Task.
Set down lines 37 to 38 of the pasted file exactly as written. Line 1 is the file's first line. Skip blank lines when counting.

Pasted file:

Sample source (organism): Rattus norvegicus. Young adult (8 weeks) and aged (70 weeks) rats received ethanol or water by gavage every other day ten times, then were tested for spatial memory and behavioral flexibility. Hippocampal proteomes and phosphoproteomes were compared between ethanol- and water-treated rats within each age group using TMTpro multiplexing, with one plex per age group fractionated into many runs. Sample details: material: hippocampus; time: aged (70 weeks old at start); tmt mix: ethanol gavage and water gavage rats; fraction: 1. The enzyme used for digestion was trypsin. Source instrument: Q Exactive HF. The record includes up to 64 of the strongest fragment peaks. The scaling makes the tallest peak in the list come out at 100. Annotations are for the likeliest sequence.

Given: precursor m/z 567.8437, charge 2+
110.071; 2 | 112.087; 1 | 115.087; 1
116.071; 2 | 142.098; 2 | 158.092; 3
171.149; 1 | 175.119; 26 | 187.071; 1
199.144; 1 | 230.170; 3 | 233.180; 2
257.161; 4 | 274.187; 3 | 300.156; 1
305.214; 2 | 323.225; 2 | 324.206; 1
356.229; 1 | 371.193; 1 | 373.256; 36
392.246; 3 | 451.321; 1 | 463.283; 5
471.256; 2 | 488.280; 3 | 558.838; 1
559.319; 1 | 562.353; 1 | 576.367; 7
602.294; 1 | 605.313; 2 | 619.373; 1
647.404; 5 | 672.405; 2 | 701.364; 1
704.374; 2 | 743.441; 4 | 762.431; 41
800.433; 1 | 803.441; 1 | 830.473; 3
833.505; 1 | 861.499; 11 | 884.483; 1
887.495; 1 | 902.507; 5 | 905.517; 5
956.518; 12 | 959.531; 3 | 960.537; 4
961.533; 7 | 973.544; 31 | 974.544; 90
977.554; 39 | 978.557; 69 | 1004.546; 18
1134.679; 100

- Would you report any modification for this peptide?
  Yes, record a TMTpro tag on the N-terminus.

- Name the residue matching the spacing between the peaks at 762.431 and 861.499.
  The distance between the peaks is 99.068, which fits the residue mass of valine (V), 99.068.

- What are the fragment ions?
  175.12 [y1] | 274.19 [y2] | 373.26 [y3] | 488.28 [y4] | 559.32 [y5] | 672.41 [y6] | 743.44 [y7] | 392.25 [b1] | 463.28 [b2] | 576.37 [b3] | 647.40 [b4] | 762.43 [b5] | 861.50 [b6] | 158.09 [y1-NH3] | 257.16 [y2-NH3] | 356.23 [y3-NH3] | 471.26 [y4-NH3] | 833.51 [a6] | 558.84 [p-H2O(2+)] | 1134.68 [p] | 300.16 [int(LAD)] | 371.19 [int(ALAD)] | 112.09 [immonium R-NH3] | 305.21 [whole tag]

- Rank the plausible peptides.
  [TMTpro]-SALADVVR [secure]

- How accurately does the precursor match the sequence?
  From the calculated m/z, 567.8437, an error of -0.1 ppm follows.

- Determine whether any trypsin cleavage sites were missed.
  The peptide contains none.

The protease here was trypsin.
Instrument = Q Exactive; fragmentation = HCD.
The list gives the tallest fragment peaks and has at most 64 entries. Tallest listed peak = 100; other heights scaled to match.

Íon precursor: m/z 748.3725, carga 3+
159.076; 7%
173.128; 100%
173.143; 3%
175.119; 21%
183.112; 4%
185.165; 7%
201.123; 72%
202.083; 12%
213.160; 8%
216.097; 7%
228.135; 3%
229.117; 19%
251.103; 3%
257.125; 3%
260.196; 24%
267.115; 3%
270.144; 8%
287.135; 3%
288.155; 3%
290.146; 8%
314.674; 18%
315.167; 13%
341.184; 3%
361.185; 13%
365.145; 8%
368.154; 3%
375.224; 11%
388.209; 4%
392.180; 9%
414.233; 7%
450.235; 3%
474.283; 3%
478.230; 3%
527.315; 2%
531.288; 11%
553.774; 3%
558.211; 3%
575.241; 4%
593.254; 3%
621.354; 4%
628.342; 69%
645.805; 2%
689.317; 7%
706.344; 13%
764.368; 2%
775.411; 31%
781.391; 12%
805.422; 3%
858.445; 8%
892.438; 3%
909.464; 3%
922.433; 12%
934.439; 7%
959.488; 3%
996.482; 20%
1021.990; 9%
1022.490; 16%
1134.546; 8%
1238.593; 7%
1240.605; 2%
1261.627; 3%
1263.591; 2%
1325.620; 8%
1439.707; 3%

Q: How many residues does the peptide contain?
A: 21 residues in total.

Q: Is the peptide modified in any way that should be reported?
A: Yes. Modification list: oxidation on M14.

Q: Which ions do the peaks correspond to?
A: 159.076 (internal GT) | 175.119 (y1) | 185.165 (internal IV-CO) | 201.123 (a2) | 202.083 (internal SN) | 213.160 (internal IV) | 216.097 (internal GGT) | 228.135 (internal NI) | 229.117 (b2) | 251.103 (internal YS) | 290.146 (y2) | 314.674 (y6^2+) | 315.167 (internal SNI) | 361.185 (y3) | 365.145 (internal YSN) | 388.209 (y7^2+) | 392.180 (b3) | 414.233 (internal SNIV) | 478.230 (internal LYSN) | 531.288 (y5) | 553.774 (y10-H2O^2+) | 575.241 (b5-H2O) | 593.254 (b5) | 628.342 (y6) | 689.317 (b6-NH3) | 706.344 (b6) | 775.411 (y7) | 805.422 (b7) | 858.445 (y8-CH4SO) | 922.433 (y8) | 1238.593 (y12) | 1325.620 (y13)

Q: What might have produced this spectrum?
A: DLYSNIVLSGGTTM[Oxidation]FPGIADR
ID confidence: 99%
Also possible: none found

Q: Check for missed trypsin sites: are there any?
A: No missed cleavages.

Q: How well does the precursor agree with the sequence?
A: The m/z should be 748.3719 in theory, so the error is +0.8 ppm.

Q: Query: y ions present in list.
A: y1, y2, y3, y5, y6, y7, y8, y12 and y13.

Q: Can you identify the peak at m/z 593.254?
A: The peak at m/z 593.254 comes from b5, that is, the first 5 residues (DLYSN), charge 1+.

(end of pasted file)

The list gives the tallest fragment peaks and has at most 64 entries. Tallest listed peak = 100; other heights scaled to match.

Íon precursor: m/z 748.3725, carga 3+